Private, for-profit health insurance companies must be abolished.
von Mises writes in Profit and Loss, "Now one of the main functions of profits is to shift the control of capital to those who know how to employ it in the best possible way for the satisfaction of the public. The more profits a man earns, the greater his wealth consequently becomes, the more influential does he become in the conduct of business affairs. Profit and loss are the instruments by means of which the consumers pass the direction of production activities into the hands of those who are best fit to serve them. Whatever is undertaken to curtail or to confiscate profits, impairs this function. The result of such measures is to loosen the grip the consumers hold over the course of production. The economic machine becomes, from the point of view of the people, less efficient and less responsive."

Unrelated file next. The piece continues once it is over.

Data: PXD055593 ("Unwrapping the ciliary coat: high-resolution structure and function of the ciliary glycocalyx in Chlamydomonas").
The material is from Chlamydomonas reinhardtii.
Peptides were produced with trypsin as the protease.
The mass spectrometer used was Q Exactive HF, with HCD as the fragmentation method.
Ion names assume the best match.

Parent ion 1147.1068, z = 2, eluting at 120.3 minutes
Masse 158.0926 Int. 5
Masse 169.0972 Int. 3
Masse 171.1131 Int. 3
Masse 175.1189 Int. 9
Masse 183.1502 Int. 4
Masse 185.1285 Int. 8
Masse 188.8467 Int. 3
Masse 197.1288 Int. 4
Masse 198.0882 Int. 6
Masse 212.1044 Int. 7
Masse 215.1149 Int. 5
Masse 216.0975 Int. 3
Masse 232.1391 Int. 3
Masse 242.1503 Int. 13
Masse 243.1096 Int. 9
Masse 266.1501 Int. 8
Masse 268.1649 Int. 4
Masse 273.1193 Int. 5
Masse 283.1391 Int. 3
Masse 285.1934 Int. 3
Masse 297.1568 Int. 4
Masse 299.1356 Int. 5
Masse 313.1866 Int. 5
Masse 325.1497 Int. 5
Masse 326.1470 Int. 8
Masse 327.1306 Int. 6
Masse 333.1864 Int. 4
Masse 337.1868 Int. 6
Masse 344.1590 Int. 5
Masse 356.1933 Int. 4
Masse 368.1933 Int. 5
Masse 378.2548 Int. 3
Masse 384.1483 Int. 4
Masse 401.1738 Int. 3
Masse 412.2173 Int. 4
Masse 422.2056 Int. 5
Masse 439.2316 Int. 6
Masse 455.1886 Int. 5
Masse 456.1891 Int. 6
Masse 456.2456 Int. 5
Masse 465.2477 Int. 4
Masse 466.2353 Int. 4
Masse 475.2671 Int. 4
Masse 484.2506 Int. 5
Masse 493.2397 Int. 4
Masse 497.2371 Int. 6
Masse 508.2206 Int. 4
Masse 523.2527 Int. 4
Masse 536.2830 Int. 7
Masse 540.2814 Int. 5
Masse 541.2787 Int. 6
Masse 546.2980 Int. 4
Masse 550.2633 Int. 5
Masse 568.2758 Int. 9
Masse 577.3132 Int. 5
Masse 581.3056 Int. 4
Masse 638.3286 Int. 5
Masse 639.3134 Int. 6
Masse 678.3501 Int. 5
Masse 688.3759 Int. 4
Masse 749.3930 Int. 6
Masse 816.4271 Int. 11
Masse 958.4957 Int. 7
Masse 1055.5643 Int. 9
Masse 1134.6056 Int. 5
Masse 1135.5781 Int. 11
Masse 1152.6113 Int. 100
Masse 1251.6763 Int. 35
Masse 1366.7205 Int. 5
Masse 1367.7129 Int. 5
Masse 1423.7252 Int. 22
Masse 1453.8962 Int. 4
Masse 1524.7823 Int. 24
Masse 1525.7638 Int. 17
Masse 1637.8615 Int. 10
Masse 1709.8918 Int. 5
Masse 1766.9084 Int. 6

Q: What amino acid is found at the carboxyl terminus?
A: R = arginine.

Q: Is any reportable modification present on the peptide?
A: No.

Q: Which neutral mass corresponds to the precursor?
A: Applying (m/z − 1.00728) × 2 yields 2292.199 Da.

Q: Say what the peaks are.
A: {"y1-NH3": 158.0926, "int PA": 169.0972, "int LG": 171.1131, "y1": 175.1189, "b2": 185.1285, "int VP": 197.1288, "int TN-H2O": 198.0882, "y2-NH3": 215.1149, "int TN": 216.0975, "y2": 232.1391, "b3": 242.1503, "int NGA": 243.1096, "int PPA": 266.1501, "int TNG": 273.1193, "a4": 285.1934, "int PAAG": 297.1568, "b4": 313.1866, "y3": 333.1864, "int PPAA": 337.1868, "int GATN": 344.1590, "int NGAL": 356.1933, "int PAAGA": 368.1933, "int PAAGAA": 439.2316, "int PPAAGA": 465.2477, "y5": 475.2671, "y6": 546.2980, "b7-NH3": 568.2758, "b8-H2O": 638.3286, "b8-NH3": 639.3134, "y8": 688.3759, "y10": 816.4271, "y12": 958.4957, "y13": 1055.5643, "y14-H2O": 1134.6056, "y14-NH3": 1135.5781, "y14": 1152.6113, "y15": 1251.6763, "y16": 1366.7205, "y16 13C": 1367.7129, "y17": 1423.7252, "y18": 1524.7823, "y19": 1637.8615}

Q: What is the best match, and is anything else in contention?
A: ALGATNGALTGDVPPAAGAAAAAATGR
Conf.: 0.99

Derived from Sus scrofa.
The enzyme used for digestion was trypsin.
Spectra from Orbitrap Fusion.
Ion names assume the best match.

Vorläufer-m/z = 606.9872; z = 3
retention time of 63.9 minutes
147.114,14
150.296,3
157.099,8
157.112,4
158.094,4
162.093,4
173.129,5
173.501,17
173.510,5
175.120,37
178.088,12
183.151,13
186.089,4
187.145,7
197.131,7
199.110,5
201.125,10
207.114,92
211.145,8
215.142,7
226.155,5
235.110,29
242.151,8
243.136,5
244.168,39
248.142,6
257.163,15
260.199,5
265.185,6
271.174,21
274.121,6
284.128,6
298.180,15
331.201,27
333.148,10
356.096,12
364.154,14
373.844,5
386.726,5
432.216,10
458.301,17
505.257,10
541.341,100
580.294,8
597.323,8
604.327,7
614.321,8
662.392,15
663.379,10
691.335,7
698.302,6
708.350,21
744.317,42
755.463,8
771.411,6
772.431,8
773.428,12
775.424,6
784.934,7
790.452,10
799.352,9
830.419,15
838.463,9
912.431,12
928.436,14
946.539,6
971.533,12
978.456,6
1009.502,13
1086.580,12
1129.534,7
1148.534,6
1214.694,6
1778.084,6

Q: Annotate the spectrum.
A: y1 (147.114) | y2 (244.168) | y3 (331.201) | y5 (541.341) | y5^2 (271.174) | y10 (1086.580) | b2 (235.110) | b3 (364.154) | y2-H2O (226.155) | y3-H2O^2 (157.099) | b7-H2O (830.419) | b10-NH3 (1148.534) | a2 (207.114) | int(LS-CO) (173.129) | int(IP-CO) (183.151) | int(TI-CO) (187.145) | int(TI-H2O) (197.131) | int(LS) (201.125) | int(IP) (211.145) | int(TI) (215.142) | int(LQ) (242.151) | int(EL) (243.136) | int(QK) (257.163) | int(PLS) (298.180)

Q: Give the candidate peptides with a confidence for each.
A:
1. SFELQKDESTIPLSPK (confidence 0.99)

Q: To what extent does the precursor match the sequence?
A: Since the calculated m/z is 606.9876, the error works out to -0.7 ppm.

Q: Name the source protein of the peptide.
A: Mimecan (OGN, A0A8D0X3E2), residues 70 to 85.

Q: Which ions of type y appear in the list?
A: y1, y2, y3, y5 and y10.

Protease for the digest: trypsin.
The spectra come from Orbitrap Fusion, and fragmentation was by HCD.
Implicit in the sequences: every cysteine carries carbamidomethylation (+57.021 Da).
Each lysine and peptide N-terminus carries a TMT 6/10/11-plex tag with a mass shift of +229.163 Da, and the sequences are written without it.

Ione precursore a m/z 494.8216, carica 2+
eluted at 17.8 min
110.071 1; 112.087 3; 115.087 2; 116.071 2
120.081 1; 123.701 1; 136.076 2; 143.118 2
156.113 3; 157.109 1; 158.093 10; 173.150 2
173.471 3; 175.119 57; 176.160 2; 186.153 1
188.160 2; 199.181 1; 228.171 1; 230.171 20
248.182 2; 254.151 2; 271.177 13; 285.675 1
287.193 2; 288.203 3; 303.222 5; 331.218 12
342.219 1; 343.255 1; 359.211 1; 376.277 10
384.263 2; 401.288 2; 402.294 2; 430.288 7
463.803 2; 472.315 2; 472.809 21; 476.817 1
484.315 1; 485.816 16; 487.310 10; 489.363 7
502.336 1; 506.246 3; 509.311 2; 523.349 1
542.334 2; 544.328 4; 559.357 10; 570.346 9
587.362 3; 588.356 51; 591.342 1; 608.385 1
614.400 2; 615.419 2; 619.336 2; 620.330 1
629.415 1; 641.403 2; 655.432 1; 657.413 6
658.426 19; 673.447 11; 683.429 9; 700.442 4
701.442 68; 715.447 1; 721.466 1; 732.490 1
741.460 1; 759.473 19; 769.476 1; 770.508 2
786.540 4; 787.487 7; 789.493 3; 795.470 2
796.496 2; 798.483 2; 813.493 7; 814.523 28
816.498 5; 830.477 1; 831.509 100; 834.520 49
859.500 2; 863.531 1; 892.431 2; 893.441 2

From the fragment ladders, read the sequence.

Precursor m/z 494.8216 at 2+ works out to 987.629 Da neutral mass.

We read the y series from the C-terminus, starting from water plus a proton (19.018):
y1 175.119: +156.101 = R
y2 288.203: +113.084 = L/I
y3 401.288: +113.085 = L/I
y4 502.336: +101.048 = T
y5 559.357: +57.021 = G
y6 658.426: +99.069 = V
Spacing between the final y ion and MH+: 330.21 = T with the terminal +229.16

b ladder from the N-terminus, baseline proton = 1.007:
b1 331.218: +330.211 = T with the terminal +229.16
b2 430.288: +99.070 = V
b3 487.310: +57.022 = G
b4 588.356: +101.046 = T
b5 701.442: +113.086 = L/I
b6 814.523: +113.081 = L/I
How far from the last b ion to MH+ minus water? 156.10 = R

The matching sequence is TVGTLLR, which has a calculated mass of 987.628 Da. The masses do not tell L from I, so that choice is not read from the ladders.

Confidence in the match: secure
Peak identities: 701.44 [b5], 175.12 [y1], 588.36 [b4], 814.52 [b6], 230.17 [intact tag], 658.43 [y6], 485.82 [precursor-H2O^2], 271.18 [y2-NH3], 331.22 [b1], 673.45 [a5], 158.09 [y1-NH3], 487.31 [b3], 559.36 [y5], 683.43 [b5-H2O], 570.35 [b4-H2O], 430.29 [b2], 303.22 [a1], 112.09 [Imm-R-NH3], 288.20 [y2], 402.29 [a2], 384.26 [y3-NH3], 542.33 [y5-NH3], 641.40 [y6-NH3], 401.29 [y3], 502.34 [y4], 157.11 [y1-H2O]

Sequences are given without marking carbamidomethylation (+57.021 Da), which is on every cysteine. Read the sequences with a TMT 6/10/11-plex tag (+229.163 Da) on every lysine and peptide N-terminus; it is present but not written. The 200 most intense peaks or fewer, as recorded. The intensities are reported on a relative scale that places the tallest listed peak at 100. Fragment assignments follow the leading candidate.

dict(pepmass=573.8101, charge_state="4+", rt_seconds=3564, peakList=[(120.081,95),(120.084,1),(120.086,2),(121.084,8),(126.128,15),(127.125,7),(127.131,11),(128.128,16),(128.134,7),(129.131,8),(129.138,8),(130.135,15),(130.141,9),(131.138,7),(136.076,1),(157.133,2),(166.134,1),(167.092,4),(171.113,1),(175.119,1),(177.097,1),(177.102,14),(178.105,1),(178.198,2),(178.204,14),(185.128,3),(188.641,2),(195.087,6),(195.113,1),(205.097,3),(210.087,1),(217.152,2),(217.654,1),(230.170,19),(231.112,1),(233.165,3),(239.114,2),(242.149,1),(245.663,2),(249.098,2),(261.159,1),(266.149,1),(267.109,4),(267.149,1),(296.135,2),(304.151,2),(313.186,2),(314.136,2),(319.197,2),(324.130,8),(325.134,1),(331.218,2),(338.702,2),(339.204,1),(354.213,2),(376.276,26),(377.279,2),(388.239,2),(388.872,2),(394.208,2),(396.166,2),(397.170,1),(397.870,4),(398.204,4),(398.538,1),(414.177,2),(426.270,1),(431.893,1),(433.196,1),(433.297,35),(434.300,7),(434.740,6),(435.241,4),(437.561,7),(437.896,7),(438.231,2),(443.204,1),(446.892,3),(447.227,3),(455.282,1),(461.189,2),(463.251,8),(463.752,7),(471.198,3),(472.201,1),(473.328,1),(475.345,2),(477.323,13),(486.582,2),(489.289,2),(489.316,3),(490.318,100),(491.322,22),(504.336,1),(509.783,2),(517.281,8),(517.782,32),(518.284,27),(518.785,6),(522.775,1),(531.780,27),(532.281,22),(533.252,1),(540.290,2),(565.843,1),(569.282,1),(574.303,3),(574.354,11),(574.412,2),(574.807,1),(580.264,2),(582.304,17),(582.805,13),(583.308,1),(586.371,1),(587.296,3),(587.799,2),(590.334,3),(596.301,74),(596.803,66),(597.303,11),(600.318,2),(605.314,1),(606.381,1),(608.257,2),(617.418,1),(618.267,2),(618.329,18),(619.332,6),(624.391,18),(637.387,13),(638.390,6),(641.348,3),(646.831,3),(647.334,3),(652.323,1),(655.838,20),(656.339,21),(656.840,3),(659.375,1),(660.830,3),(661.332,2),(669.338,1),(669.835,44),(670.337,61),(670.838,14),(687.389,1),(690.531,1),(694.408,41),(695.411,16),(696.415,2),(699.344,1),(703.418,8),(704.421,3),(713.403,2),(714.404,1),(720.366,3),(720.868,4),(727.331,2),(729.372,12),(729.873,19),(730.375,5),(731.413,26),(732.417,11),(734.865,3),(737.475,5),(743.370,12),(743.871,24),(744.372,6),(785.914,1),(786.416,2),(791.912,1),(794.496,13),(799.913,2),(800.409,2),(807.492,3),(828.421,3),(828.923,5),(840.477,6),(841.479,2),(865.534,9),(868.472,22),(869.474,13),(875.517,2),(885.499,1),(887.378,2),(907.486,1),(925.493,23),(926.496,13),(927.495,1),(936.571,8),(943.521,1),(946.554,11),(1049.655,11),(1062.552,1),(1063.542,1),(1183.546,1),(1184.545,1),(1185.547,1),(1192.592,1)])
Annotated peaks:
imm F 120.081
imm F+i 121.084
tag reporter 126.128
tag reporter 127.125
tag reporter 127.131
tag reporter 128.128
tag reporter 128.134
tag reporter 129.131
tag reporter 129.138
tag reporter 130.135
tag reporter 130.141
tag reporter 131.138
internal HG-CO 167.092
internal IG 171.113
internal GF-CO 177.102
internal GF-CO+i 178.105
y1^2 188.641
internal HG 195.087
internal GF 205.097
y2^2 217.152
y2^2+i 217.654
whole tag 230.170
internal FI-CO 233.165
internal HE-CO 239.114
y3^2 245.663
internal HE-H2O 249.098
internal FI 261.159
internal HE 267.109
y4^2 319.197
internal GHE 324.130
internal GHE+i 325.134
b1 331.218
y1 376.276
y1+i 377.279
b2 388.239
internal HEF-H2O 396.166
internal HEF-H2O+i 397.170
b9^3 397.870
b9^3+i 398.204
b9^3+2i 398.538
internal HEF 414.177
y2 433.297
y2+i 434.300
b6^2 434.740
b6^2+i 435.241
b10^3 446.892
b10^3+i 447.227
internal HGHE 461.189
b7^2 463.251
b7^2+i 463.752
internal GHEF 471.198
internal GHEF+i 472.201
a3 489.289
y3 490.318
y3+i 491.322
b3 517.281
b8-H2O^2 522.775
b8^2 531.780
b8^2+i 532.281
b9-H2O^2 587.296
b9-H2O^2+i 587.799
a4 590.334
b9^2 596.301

The role of profit and subsequently loss is to reward the entrepreneur for their efforts in creating products and services that the consumer values. What would be the consequence for the removal of for-profit insurance entities? There would be no rewarding of innovation for services that deliver the hedging of risk for the health consumer. By removing for-profit entities and placing insurance provision in the hands of government, you remove the power of the individual consumer to vote via the communication of prices. You remove the power of the consumer to dictate to the insurer entrepreneur the value their products and services has in the marketplace.
I repeat what I stated in Part I. There is no cure for a lifetime of damage done to the body from smoking, poor diet and lack of exercise. What people ill-assume is that more health care is the answer to the failing health care economic system. The innovation needed is before visiting the doctor. We need innovation to align incentives of every actor in the system toward preventive health choices.
Private insurers are beginning to move towards preventive health rewards. By allowing more than one insurer to compete privately, each has an incentive to innovate toward this objective. A single insurer provider as Mr. Moore suggests in his 2nd prescription would remove this innovative incentive.